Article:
The Session of RPC currently has 9 active elders and 1 minister of Word and Sacraments.  The Session is responsible for worship, in terms of time and occasion, though ministers are specifically responsible for the conduct and content of all worship services.  The Session is responsible for the all ministry within a local congregation, including Christian education, discipleship, mission, congregational life and as we will hear next week, the pastoral care of the congregation.  The Session is also responsible for the financial stewardship of a congregation, though at RPC, as in many congregations, that responsibility is shared or delegated to a Board of Managers.  But while ministers and elders have important roles, it is critical to remember that Christ is the one who rules in every court of the church.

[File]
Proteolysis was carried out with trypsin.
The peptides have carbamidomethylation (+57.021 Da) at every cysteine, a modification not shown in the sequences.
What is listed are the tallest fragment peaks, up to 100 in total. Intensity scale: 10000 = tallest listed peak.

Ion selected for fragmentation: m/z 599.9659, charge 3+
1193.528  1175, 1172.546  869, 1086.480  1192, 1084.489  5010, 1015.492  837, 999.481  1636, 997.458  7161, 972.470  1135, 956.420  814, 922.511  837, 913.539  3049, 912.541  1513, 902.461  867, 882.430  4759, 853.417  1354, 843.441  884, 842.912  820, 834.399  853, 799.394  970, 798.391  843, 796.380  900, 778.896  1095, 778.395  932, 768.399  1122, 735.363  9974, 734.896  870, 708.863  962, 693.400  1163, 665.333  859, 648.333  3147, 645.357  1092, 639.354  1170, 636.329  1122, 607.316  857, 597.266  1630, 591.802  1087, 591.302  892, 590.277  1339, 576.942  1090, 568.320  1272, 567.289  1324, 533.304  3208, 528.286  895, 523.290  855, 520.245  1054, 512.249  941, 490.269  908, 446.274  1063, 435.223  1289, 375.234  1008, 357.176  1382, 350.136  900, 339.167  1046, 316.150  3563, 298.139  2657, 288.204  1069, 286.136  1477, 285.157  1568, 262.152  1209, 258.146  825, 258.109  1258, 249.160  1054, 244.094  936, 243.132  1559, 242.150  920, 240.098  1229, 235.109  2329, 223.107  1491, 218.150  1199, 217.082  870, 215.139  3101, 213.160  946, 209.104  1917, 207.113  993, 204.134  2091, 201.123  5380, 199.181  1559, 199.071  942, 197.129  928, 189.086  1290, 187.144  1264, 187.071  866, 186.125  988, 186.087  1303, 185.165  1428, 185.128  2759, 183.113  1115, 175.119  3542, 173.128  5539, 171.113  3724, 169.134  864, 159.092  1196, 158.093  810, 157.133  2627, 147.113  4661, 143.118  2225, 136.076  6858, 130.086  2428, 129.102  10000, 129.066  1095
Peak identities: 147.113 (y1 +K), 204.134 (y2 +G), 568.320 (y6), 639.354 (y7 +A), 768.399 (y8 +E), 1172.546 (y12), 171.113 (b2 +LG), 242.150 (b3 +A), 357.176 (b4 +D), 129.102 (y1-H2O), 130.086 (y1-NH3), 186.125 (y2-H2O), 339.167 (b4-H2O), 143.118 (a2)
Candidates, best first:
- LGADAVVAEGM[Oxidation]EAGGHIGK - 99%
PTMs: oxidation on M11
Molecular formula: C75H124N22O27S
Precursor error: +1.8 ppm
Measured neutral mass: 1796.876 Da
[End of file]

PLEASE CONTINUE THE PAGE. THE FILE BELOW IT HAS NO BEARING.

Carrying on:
In the polity of the Presbyterian Church, members of a congregation do not vote on every matter regarding how the church functions.  We do have congregational votes on a few issues, the calling of a minister and the approval of budgets, as well as in choosing new elders, and all major financial decisions require congregational approval, but most of the direction of ministry is decided by the women and men who are elected and ordained as elders. 

Our text from the book of the Acts of the Apostles tells us that it has been this way from the very first days of the church.  We read in Acts 15 that Paul and Barnabas, two early missionaries of the church to the Gentiles faced opposition from Jewish members of the church who argued that unless Gentiles were circumcised according to the custom of Moses, they could not be saved.  Paul and Barnabas disagreed.